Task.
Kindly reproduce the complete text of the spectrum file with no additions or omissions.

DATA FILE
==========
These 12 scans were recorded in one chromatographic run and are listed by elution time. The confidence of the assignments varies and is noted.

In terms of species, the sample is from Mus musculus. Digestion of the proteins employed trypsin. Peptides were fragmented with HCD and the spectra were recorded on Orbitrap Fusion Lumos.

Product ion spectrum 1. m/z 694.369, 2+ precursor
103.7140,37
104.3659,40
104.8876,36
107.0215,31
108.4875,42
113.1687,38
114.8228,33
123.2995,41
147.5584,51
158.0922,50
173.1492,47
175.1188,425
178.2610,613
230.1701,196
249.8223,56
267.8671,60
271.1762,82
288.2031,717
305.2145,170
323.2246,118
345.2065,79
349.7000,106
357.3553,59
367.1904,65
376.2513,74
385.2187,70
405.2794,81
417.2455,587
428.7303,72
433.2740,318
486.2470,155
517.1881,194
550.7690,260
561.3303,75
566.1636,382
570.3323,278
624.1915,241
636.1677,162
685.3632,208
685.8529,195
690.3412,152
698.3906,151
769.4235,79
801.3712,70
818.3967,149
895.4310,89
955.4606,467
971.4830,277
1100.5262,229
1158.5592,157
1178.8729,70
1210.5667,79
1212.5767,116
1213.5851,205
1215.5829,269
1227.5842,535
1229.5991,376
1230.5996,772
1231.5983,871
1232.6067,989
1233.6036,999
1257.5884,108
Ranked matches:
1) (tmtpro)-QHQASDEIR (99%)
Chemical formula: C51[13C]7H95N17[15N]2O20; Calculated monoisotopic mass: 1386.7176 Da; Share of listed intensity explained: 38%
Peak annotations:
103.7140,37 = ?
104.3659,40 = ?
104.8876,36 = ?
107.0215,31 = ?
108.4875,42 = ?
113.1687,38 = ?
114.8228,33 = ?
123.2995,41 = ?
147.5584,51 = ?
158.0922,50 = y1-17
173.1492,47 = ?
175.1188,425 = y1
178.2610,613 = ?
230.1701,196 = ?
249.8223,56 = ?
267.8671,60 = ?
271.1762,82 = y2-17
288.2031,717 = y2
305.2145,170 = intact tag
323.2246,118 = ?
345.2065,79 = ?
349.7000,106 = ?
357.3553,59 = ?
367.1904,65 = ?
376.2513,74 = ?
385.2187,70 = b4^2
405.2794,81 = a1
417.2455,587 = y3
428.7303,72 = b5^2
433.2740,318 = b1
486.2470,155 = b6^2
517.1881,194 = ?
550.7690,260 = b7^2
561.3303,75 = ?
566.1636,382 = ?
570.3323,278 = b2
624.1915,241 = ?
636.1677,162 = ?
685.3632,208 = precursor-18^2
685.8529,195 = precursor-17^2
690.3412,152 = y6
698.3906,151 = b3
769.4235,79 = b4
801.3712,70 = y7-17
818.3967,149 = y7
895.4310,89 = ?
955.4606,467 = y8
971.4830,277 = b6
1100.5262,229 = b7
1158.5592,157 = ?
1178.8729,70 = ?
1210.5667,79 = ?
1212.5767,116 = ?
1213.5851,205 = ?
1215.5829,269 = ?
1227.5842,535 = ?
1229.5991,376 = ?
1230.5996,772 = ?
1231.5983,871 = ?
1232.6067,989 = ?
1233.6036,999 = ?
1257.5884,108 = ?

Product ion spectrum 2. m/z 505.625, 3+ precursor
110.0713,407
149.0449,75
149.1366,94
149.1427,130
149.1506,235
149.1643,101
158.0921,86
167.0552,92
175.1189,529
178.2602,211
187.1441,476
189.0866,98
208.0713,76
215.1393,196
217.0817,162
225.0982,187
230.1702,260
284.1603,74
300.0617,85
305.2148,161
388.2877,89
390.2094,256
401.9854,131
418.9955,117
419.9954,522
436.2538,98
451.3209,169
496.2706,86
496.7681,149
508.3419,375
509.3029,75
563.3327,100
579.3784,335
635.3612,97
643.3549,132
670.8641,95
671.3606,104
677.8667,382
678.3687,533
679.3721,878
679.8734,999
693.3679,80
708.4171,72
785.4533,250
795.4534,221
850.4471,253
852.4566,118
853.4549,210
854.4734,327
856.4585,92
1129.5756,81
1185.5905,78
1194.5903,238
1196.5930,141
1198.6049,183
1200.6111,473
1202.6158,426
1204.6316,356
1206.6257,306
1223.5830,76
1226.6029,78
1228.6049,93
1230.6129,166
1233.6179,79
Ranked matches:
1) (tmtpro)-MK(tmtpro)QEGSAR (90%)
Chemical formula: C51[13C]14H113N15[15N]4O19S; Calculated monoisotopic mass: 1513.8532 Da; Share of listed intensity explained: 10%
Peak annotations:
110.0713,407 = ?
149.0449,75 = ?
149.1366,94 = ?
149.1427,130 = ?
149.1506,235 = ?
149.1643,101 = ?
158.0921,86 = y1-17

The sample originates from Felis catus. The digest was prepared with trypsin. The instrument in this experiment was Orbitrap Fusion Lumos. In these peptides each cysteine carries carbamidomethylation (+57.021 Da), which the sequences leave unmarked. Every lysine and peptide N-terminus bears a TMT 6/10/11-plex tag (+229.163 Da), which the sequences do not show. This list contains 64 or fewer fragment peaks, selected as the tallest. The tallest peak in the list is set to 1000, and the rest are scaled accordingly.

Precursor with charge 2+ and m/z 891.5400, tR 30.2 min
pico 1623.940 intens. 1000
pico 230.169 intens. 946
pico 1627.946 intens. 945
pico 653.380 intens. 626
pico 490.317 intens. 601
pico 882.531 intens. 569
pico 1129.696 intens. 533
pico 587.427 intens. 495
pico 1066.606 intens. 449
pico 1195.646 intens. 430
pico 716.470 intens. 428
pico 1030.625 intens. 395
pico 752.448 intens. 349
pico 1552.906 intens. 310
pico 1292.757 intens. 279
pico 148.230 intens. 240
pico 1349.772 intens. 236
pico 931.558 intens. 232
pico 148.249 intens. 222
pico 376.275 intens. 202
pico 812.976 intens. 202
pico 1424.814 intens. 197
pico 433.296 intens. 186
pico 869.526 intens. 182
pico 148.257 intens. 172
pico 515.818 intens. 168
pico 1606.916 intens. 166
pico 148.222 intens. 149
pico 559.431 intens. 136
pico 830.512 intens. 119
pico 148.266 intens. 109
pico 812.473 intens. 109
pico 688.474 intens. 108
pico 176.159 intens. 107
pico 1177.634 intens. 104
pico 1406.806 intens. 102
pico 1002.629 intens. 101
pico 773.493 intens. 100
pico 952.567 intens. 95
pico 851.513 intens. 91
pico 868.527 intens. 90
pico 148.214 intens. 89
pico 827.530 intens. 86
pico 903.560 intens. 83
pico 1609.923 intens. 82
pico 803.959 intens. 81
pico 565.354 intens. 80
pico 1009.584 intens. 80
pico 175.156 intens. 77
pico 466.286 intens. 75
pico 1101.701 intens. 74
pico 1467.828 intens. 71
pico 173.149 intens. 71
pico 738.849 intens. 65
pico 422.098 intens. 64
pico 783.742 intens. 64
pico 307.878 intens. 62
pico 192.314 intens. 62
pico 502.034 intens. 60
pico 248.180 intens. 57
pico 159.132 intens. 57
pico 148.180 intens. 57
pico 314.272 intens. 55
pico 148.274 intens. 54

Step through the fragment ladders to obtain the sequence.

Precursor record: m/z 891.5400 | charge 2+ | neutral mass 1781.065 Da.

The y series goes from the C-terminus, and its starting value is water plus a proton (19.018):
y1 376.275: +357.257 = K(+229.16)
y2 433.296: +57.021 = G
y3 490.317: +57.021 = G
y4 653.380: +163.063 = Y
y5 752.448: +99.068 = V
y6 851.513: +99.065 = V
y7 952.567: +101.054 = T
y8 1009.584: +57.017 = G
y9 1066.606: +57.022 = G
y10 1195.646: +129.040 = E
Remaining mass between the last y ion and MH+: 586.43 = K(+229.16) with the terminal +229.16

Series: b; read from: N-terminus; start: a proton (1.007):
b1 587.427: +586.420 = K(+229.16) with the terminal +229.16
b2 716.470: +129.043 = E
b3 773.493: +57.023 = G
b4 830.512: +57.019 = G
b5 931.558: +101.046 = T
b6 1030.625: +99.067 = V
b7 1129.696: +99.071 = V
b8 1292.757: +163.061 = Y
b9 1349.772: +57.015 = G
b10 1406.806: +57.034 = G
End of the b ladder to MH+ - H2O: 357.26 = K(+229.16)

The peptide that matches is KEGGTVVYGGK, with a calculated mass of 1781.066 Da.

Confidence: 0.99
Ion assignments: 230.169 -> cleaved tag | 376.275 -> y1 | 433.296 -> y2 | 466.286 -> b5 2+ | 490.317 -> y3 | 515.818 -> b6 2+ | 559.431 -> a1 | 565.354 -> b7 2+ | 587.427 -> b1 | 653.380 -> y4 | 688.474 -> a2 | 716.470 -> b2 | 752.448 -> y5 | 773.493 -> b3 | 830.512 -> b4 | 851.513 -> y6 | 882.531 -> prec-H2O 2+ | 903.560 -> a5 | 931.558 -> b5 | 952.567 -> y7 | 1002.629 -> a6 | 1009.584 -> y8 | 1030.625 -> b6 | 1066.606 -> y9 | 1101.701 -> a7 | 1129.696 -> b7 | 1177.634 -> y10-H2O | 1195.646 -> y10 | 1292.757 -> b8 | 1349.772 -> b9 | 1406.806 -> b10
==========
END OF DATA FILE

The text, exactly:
These 12 scans were recorded in one chromatographic run and are listed by elution time. The confidence of the assignments varies and is noted.

In terms of species, the sample is from Mus musculus. Digestion of the proteins employed trypsin. Peptides were fragmented with HCD and the spectra were recorded on Orbitrap Fusion Lumos.

Product ion spectrum 1. m/z 694.369, 2+ precursor
103.7140,37
104.3659,40
104.8876,36
107.0215,31
108.4875,42
113.1687,38
114.8228,33
123.2995,41
147.5584,51
158.0922,50
173.1492,47
175.1188,425
178.2610,613
230.1701,196
249.8223,56
267.8671,60
271.1762,82
288.2031,717
305.2145,170
323.2246,118
345.2065,79
349.7000,106
357.3553,59
367.1904,65
376.2513,74
385.2187,70
405.2794,81
417.2455,587
428.7303,72
433.2740,318
486.2470,155
517.1881,194
550.7690,260
561.3303,75
566.1636,382
570.3323,278
624.1915,241
636.1677,162
685.3632,208
685.8529,195
690.3412,152
698.3906,151
769.4235,79
801.3712,70
818.3967,149
895.4310,89
955.4606,467
971.4830,277
1100.5262,229
1158.5592,157
1178.8729,70
1210.5667,79
1212.5767,116
1213.5851,205
1215.5829,269
1227.5842,535
1229.5991,376
1230.5996,772
1231.5983,871
1232.6067,989
1233.6036,999
1257.5884,108
Ranked matches:
1) (tmtpro)-QHQASDEIR (99%)
Chemical formula: C51[13C]7H95N17[15N]2O20; Calculated monoisotopic mass: 1386.7176 Da; Share of listed intensity explained: 38%
Peak annotations:
103.7140,37 = ?
104.3659,40 = ?
104.8876,36 = ?
107.0215,31 = ?
108.4875,42 = ?
113.1687,38 = ?
114.8228,33 = ?
123.2995,41 = ?
147.5584,51 = ?
158.0922,50 = y1-17
173.1492,47 = ?
175.1188,425 = y1
178.2610,613 = ?
230.1701,196 = ?
249.8223,56 = ?
267.8671,60 = ?
271.1762,82 = y2-17
288.2031,717 = y2
305.2145,170 = intact tag
323.2246,118 = ?
345.2065,79 = ?
349.7000,106 = ?
357.3553,59 = ?
367.1904,65 = ?
376.2513,74 = ?
385.2187,70 = b4^2
405.2794,81 = a1
417.2455,587 = y3
428.7303,72 = b5^2
433.2740,318 = b1
486.2470,155 = b6^2
517.1881,194 = ?
550.7690,260 = b7^2
561.3303,75 = ?
566.1636,382 = ?
570.3323,278 = b2
624.1915,241 = ?
636.1677,162 = ?
685.3632,208 = precursor-18^2
685.8529,195 = precursor-17^2
690.3412,152 = y6
698.3906,151 = b3
769.4235,79 = b4
801.3712,70 = y7-17
818.3967,149 = y7
895.4310,89 = ?
955.4606,467 = y8
971.4830,277 = b6
1100.5262,229 = b7
1158.5592,157 = ?
1178.8729,70 = ?
1210.5667,79 = ?
1212.5767,116 = ?
1213.5851,205 = ?
1215.5829,269 = ?
1227.5842,535 = ?
1229.5991,376 = ?
1230.5996,772 = ?
1231.5983,871 = ?
1232.6067,989 = ?
1233.6036,999 = ?
1257.5884,108 = ?

Product ion spectrum 2. m/z 505.625, 3+ precursor
110.0713,407
149.0449,75
149.1366,94
149.1427,130
149.1506,235
149.1643,101
158.0921,86
167.0552,92
175.1189,529
178.2602,211
187.1441,476
189.0866,98
208.0713,76
215.1393,196
217.0817,162
225.0982,187
230.1702,260
284.1603,74
300.0617,85
305.2148,161
388.2877,89
390.2094,256
401.9854,131
418.9955,117
419.9954,522
436.2538,98
451.3209,169
496.2706,86
496.7681,149
508.3419,375
509.3029,75
563.3327,100
579.3784,335
635.3612,97
643.3549,132
670.8641,95
671.3606,104
677.8667,382
678.3687,533
679.3721,878
679.8734,999
693.3679,80
708.4171,72
785.4533,250
795.4534,221
850.4471,253
852.4566,118
853.4549,210
854.4734,327
856.4585,92
1129.5756,81
1185.5905,78
1194.5903,238
1196.5930,141
1198.6049,183
1200.6111,473
1202.6158,426
1204.6316,356
1206.6257,306
1223.5830,76
1226.6029,78
1228.6049,93
1230.6129,166
1233.6179,79
Ranked matches:
1) (tmtpro)-MK(tmtpro)QEGSAR (90%)
Chemical formula: C51[13C]14H113N15[15N]4O19S; Calculated monoisotopic mass: 1513.8532 Da; Share of listed intensity explained: 10%
Peak annotations:
110.0713,407 = ?
149.0449,75 = ?
149.1366,94 = ?
149.1427,130 = ?
149.1506,235 = ?
149.1643,101 = ?
158.0921,86 = y1-17

The sample originates from Felis catus. The digest was prepared with trypsin. The instrument in this experiment was Orbitrap Fusion Lumos. In these peptides each cysteine carries carbamidomethylation (+57.021 Da), which the sequences leave unmarked. Every lysine and peptide N-terminus bears a TMT 6/10/11-plex tag (+229.163 Da), which the sequences do not show. This list contains 64 or fewer fragment peaks, selected as the tallest. The tallest peak in the list is set to 1000, and the rest are scaled accordingly.

Precursor with charge 2+ and m/z 891.5400, tR 30.2 min
pico 1623.940 intens. 1000
pico 230.169 intens. 946
pico 1627.946 intens. 945
pico 653.380 intens. 626
pico 490.317 intens. 601
pico 882.531 intens. 569
pico 1129.696 intens. 533
pico 587.427 intens. 495
pico 1066.606 intens. 449
pico 1195.646 intens. 430
pico 716.470 intens. 428
pico 1030.625 intens. 395
pico 752.448 intens. 349
pico 1552.906 intens. 310
pico 1292.757 intens. 279
pico 148.230 intens. 240
pico 1349.772 intens. 236
pico 931.558 intens. 232
pico 148.249 intens. 222
pico 376.275 intens. 202
pico 812.976 intens. 202
pico 1424.814 intens. 197
pico 433.296 intens. 186
pico 869.526 intens. 182
pico 148.257 intens. 172
pico 515.818 intens. 168
pico 1606.916 intens. 166
pico 148.222 intens. 149
pico 559.431 intens. 136
pico 830.512 intens. 119
pico 148.266 intens. 109
pico 812.473 intens. 109
pico 688.474 intens. 108
pico 176.159 intens. 107
pico 1177.634 intens. 104
pico 1406.806 intens. 102
pico 1002.629 intens. 101
pico 773.493 intens. 100
pico 952.567 intens. 95
pico 851.513 intens. 91
pico 868.527 intens. 90
pico 148.214 intens. 89
pico 827.530 intens. 86
pico 903.560 intens. 83
pico 1609.923 intens. 82
pico 803.959 intens. 81
pico 565.354 intens. 80
pico 1009.584 intens. 80
pico 175.156 intens. 77
pico 466.286 intens. 75
pico 1101.701 intens. 74
pico 1467.828 intens. 71
pico 173.149 intens. 71
pico 738.849 intens. 65
pico 422.098 intens. 64
pico 783.742 intens. 64
pico 307.878 intens. 62
pico 192.314 intens. 62
pico 502.034 intens. 60
pico 248.180 intens. 57
pico 159.132 intens. 57
pico 148.180 intens. 57
pico 314.272 intens. 55
pico 148.274 intens. 54

Step through the fragment ladders to obtain the sequence.

Precursor record: m/z 891.5400 | charge 2+ | neutral mass 1781.065 Da.

The y series goes from the C-terminus, and its starting value is water plus a proton (19.018):
y1 376.275: +357.257 = K(+229.16)
y2 433.296: +57.021 = G
y3 490.317: +57.021 = G
y4 653.380: +163.063 = Y
y5 752.448: +99.068 = V
y6 851.513: +99.065 = V
y7 952.567: +101.054 = T
y8 1009.584: +57.017 = G
y9 1066.606: +57.022 = G
y10 1195.646: +129.040 = E
Remaining mass between the last y ion and MH+: 586.43 = K(+229.16) with the terminal +229.16

Series: b; read from: N-terminus; start: a proton (1.007):
b1 587.427: +586.420 = K(+229.16) with the terminal +229.16
b2 716.470: +129.043 = E
b3 773.493: +57.023 = G
b4 830.512: +57.019 = G
b5 931.558: +101.046 = T
b6 1030.625: +99.067 = V
b7 1129.696: +99.071 = V
b8 1292.757: +163.061 = Y
b9 1349.772: +57.015 = G
b10 1406.806: +57.034 = G
End of the b ladder to MH+ - H2O: 357.26 = K(+229.16)

The peptide that matches is KEGGTVVYGGK, with a calculated mass of 1781.066 Da.

Confidence: 0.99
Ion assignments: 230.169 -> cleaved tag | 376.275 -> y1 | 433.296 -> y2 | 466.286 -> b5 2+ | 490.317 -> y3 | 515.818 -> b6 2+ | 559.431 -> a1 | 565.354 -> b7 2+ | 587.427 -> b1 | 653.380 -> y4 | 688.474 -> a2 | 716.470 -> b2 | 752.448 -> y5 | 773.493 -> b3 | 830.512 -> b4 | 851.513 -> y6 | 882.531 -> prec-H2O 2+ | 903.560 -> a5 | 931.558 -> b5 | 952.567 -> y7 | 1002.629 -> a6 | 1009.584 -> y8 | 1030.625 -> b6 | 1066.606 -> y9 | 1101.701 -> a7 | 1129.696 -> b7 | 1177.634 -> y10-H2O | 1195.646 -> y10 | 1292.757 -> b8 | 1349.772 -> b9 | 1406.806 -> b10